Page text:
Transparency, information and the comfort of my participants were all central to the ethics of how I approached this exercise. As the first substantive opportunity for Digital British Islam to engage with the public – it was important to offer an introduction to the project. This involved making accessible and digestible information available, both in advance and at each individual session, as well as engaging in discussions and answering any questions that potential participants had. Some participants had questions around the project itself as well as the University of Edinburgh’s research ethics procedures which we were adhering to, so I ensured that this information was available as well as clarifying that the project had undergone ethics scrutiny by the ESRC.
I was also careful to hold each of my in-person sessions at venues that would be both convenient and comfortable for participants. To this end, we held sessions at public libraries, mosques, community-run learning spaces, as well as one at the Alwaleed Centre, which, although formally a university venue, has a long track record of public engagement and outreach and as such is a familiar and accessible space for many Edinburgh Muslims. Little things like making space available for prayer where relevant, as well as factoring in time for introductions and questions (both in relation to the project and between participants, myself and one another) were all important to me, and I believe they helped to facilitate an atmosphere conducive to open and frank discussion and debate.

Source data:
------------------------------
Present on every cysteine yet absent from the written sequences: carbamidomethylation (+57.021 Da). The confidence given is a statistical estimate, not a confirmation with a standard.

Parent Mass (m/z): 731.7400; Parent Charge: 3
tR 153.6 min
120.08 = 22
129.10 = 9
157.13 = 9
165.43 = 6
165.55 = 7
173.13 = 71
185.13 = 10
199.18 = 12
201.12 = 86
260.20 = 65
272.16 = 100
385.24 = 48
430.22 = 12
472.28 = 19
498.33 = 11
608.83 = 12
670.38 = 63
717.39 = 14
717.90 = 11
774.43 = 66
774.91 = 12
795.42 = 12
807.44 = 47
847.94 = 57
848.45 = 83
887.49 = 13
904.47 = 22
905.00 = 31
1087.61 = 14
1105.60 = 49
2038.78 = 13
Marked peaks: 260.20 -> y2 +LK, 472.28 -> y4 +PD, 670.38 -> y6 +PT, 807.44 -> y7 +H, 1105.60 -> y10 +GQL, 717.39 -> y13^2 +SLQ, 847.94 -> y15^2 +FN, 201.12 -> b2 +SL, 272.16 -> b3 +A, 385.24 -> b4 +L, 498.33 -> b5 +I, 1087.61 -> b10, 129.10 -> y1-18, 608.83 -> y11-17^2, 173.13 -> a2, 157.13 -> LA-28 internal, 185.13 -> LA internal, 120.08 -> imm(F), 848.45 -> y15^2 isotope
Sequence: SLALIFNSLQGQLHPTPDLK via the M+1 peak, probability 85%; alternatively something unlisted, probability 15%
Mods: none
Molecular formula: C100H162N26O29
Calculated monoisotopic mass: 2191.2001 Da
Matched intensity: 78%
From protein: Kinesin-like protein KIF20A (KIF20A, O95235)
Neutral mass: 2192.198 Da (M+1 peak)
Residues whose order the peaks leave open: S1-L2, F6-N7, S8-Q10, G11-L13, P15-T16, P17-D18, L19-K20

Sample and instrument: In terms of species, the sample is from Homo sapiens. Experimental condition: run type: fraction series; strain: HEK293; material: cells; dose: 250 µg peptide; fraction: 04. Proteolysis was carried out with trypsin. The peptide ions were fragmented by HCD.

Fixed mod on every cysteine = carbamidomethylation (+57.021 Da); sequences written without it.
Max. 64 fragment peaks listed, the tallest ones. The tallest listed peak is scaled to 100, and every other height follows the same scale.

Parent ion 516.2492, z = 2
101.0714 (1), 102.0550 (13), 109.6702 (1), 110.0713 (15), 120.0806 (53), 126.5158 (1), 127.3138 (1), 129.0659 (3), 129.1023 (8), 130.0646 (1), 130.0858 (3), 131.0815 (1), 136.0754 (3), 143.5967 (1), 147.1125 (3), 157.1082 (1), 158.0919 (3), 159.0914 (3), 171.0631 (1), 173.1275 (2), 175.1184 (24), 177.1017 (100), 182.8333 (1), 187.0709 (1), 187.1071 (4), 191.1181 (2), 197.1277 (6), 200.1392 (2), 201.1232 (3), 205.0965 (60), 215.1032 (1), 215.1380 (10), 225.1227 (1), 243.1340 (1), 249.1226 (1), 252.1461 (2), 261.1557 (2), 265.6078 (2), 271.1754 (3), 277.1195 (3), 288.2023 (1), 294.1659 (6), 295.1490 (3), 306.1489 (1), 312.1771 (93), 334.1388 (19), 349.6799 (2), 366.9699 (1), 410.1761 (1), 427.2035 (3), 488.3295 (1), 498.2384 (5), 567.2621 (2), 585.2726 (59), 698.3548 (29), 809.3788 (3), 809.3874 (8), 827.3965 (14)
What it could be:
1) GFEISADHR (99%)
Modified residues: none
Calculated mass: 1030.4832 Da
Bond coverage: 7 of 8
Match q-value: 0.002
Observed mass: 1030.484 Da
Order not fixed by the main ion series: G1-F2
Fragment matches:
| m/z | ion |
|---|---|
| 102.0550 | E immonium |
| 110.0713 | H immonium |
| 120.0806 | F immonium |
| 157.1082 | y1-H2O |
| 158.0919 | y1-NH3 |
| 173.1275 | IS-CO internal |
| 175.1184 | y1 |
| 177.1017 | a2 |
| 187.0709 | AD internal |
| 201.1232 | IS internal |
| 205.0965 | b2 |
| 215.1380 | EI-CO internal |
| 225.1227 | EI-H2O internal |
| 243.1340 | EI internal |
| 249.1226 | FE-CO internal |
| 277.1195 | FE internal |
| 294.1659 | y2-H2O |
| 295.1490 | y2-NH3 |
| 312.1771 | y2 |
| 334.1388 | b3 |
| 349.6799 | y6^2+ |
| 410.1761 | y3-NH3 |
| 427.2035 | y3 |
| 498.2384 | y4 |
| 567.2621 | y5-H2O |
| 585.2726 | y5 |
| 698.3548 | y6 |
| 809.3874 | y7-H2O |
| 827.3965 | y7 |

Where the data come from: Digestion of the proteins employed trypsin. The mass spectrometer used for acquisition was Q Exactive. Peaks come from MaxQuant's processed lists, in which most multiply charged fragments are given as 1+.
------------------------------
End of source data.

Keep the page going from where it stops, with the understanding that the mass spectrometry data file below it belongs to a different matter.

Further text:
I was deeply aware of the imbalance in the exchange between my research participants and myself. In essence, I was offering them very little tangible benefit in return for their knowledge, experiences and perspectives – all extremely valuable resources for me as a researcher, and essential to this project’s success. I felt it was important to acknowledge this, and appreciate and highlight the voluntary nature of everyone’s contribution, emphasising to everyone that they had access to options for limiting participation, for maintaining anonymity and also for withdrawal. An inevitable corollary of this was that we had one or two apologies, no-shows and/or latecomers at each of our sessions, whether in person or online. There wasn’t a huge amount that could be done in terms of mitigating this risk, except to make sure all participants had access to information in advance of the session, and to send reminders and instructions close to the time of the session.
Finally, I was also highly conscious of my own role as a moderator. As much as my role was to listen and learn, at the same time, as someone working on the topics and questions under discussion, I wanted to ensure that these sessions provided us with data that was topical and useful. I was extremely fortunate that without exception, each focus group session generated rich, lively and varied discussions among participants. Many participants arrived with specific issues that they wished to discuss, whereas others found themselves challenged or motivated by the contributions and comments of others in the group. Watching these exchanges unfold was a real joy and privilege for me, and I cannot overstate how much it has been central to the conceptualisation of further data collection and the development of the project more generally.
The focus group exercise not only offered us a window into which issues occupied people’s minds when it came to the digital space – but also gave space to reflect on behaviours, hazards and opportunities, connections and networks, generational variations and overlaps, restrictions (in-person and/or virtual) relating to information, education, communication, organising, and so much more. many of the themes, questions and debates that featured in the focus group discussions are now guiding us as we progress into our other forms of data capture – for example, by assisting us in refining the questions we ask, the platforms we seek to explore, archive, and document, and the people and organisations that we approach for interview.